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Our children understand the core skills needed to learn in Computing with the use of the school curriculum character – Clara the Computer Whizz. This character is regularly used to encourage the children to reflect on the key skills needed when working within Computing.

We are in school to 'Acquire' the knowledge and skills that will allow us to 'Achieve' our aims and go on to what we 'Aspire' to do.

Our aspiration for every learner (intent):

At Nanaksar Primary School, our Computing Curriculum aims to instil a sense of enjoyment around using technology and to develop pupils’ appreciation of its capabilities and the opportunities technology offers to, create, manage, organise, and collaborate.  Using various software and programmes forms a part of the ethos of the scheme as we want to develop pupils’ confidence when encountering new technology, which is a vital skill in the ever evolving and changing landscape of technology. Through our curriculum, we intend for pupils not only to be digitally competent and have a range of transferable skills at a suitable level for the future workplace, but also to be responsible online citizens. 

Our Computing Curriculum enables pupils to meet the end of Key Stage Attainment targets outlined in the National curriculum. When used in conjunction with our PSHE scheme, our  Computing scheme of work also satisfies all the objectives of the DfE’s Education for a Connected World framework. The curriculum aims to help equip pupils for life in the digital world, including developing their understanding of appropriate online behaviour, copyright issues, being discerning consumers of online information and the healthy use of technology.

How we support pupils to acquire this learning (implementation):

The National Curriculum programme of study states:

‘The core of computing is computer science, in which pupils are taught the principles of information and computation, how digital systems work, and how to put this knowledge to use through programming. Building on this knowledge and understanding, pupils are equipped to use information technology to create  programs, systems, and a range of content. Computing also ensures that pupils become digitally literate – able to use, and express themselves and develop their ideas through, information and communication technology – at a level suitable for the future workplace and as active participants in a digital world’.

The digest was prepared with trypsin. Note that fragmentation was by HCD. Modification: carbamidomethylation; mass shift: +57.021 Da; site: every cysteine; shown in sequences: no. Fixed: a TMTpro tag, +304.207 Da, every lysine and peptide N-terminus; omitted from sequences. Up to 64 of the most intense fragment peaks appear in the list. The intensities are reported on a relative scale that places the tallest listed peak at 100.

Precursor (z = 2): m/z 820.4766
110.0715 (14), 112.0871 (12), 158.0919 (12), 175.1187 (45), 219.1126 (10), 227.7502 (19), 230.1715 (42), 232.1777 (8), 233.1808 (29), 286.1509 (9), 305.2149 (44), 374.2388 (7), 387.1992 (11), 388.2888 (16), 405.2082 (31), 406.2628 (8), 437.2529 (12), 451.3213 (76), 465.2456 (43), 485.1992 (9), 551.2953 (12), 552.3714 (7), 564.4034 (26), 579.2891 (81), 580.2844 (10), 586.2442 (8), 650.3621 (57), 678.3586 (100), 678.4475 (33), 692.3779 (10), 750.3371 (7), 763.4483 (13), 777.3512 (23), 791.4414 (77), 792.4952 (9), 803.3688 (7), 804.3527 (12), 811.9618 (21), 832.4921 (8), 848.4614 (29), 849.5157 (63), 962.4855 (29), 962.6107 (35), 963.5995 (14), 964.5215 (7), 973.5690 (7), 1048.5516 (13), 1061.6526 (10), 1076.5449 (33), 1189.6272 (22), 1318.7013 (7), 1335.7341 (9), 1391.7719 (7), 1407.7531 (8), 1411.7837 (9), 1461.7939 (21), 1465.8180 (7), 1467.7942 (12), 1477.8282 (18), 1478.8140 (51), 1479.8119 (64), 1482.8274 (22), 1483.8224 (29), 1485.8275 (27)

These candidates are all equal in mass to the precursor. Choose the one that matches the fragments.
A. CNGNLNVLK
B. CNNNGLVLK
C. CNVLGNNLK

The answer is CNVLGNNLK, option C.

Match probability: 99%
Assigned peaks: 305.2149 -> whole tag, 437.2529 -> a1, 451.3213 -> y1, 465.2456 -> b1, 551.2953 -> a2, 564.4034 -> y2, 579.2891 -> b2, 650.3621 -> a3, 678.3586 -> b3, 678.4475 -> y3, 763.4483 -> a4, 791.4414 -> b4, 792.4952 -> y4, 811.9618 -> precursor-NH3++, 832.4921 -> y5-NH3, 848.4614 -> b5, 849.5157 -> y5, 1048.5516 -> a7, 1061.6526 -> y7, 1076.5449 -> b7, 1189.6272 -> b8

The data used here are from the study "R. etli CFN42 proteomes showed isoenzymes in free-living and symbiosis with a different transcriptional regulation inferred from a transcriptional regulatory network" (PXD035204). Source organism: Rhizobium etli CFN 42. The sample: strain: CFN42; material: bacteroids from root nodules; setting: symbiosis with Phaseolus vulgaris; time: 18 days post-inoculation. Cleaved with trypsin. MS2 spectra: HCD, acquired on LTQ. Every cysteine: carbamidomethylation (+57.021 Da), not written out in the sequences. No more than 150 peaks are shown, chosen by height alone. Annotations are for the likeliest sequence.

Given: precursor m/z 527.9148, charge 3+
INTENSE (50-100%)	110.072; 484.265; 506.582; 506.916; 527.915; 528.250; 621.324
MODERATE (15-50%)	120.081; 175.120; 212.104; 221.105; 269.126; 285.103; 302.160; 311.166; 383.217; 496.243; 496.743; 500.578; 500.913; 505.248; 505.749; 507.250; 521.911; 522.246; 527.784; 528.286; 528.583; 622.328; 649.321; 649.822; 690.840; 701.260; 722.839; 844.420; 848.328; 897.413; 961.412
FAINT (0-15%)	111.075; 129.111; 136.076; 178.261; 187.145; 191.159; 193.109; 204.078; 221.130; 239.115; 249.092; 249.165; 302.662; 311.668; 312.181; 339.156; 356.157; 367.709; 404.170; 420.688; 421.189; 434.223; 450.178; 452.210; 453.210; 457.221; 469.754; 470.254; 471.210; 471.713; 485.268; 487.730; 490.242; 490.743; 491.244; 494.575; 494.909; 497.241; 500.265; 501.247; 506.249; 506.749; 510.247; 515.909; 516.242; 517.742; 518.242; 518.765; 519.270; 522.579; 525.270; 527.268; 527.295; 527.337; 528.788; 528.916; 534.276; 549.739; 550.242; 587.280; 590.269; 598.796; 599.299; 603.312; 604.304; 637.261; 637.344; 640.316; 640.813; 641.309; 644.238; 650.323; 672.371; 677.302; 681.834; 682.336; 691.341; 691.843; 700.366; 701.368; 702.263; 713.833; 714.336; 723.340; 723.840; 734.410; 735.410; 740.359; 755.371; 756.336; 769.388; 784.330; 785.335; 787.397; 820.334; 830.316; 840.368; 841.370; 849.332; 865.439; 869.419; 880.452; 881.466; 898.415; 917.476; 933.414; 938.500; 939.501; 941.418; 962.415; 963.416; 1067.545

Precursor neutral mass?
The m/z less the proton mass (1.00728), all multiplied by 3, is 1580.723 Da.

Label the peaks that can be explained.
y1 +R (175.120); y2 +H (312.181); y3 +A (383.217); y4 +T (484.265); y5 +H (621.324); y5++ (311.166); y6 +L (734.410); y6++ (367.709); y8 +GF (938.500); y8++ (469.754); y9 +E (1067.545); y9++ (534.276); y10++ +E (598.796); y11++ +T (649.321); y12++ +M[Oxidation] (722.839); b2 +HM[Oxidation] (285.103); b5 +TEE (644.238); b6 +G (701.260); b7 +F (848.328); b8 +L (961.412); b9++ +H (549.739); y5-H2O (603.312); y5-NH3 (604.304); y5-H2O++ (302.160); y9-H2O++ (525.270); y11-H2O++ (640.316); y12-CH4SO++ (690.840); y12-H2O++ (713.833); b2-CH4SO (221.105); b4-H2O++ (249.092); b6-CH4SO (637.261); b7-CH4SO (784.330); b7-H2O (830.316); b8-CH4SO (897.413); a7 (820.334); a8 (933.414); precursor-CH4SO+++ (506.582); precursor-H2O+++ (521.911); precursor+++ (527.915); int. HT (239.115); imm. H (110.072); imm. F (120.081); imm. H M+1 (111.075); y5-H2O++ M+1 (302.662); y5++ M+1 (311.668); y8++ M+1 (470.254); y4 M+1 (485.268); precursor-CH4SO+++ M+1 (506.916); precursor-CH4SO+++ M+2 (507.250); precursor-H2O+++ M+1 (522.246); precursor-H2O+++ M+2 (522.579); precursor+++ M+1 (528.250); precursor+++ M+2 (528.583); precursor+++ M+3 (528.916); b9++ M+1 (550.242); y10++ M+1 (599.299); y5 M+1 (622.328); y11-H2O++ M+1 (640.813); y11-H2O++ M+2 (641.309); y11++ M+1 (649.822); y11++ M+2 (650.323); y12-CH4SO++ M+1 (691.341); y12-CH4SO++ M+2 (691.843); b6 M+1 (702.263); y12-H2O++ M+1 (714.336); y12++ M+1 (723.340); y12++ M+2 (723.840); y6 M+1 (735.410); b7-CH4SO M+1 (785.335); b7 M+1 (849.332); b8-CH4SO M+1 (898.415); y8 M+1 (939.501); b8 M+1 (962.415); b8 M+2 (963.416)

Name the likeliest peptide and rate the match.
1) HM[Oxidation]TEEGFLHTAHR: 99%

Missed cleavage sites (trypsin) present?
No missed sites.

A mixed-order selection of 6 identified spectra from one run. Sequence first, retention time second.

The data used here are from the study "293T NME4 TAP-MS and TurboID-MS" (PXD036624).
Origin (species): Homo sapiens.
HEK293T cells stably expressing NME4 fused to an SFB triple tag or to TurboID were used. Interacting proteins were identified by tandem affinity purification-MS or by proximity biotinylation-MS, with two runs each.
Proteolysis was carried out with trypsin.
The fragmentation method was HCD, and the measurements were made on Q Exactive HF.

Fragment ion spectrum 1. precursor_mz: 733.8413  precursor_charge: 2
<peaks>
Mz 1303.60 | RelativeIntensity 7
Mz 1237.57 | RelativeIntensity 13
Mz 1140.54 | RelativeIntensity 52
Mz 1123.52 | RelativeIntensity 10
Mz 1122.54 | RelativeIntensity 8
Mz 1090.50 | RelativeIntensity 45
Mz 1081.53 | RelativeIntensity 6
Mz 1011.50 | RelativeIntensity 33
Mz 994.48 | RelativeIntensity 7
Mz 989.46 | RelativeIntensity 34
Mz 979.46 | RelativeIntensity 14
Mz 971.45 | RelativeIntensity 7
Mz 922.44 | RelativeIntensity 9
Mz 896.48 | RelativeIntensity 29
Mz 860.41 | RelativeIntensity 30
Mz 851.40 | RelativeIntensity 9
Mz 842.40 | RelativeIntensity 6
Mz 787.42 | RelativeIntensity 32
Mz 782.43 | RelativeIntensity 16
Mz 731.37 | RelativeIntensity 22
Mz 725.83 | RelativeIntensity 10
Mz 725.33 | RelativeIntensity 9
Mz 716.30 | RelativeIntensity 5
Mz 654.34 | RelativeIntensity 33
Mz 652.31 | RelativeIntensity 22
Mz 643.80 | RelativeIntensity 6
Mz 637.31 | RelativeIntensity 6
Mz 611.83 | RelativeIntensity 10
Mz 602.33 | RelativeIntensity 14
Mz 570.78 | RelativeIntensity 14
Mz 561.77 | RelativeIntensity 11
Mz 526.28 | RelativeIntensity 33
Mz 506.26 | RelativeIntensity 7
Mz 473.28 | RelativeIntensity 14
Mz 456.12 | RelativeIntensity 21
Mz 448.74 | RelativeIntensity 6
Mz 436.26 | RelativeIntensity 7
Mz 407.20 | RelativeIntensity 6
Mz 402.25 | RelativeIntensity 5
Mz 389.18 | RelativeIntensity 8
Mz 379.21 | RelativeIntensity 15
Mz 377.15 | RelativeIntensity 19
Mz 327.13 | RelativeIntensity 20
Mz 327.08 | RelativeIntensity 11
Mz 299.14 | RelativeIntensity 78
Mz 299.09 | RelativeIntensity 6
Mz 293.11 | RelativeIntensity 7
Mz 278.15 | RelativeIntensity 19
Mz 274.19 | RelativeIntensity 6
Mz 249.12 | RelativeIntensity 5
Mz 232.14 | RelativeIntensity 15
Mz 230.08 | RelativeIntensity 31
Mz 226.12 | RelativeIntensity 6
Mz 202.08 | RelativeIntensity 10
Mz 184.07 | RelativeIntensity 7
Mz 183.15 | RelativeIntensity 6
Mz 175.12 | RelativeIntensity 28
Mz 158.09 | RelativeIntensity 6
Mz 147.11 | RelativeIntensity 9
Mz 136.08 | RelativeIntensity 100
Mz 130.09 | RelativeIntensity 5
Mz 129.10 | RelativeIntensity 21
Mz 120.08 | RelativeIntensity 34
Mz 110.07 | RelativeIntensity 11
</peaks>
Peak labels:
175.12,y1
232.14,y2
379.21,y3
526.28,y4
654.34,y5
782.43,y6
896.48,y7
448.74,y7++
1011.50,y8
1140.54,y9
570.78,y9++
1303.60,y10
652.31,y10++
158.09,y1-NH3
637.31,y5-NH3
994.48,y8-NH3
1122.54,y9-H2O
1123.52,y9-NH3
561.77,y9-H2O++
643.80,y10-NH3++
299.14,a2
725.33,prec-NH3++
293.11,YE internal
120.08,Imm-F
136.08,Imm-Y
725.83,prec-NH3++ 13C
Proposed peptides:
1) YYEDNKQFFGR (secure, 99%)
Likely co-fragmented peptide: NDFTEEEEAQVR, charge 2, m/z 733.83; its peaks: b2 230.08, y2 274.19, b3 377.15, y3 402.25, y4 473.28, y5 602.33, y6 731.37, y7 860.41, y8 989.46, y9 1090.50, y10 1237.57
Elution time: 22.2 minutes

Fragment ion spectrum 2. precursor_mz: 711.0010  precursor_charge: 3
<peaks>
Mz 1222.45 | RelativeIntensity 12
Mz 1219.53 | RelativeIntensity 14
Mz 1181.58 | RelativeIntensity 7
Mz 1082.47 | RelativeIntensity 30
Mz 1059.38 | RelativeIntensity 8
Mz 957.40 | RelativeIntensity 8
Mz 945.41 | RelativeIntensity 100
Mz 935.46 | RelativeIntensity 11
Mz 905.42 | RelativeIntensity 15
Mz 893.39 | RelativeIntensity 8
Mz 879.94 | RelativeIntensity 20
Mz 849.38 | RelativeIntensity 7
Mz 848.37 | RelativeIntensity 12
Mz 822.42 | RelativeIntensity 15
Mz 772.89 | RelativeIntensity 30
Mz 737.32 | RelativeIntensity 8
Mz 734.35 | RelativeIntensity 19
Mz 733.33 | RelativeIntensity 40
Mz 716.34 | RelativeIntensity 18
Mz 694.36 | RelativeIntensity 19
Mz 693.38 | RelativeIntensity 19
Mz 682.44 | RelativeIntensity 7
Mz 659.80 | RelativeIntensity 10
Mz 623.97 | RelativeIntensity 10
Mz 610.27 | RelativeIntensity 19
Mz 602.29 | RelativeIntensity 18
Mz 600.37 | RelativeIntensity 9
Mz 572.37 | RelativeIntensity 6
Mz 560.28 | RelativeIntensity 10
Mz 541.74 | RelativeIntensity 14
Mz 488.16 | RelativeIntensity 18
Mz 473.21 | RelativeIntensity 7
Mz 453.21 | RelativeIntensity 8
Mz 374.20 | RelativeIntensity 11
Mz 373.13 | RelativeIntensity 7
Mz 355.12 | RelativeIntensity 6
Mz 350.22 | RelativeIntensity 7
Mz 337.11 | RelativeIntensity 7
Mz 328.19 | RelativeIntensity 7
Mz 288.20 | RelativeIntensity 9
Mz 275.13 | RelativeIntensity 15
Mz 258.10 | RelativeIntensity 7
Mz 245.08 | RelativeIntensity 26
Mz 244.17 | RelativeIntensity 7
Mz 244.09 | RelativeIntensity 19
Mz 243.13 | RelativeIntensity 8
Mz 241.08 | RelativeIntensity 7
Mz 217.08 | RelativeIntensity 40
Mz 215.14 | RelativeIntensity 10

Therefore, our Computing Curriculum is designed with three strands which  run throughout:

  • Computer science
  • Information technology
  • Digital literacy

Our Curriculum Overview shows which of our units cover each of the National Curriculum attainment targets as well as each of these three strands.

Our Progression of skills shows the skills that are taught within each year group and how these skills develop year on year to ensure attainment targets are securely met by the end of each key stage.The curriculum is organised into five key areas, creating a cyclical route through which pupils can develop their computing knowledge and skills by revisiting  and building on previous learning: 

  • Computer systems and networks
  • Programming
  • Creating media
  • Data handling
  • Online safety

The implementation of the Computing Curriculum ensures a broad and balanced coverage of the National curriculum requirements. 

How we measure achievements (impact):

After the implementation of our Computing Curriculum, pupils should leave school equipped with a range of skills to enable them to succeed in their secondary education and be active participants in the ever-increasing digital world.

The expected impact is that pupils will:

  • Be critical thinkers and able to understand how to make informed and appropriate digital choices in the future.
  • Understand the importance that computing will have going forward in both their educational and working life and in their social and personal futures.
  • Understand how to balance time spent on technology and time spent away from it in a healthy and appropriate manner.
  • Understand that technology helps to showcase their ideas and creativity. They will know that different types of software and hardware can help them achieve a broad variety of artistic and practical aims.
  • Show a clear progression of technical skills across all areas of the National curriculum - computer science, information technology and digital literacy.
  • Be able to use technology both individually and as part of a collaborative team.
  • Be aware of online safety issues and protocols and be able to deal with any problems in a responsible and appropriate manner.
  • Have an awareness of developments in technology and have an idea of how current technologies work and relate to one another.
  • Meet the end of key stage expectations outlined in the National Curriculum for Computing.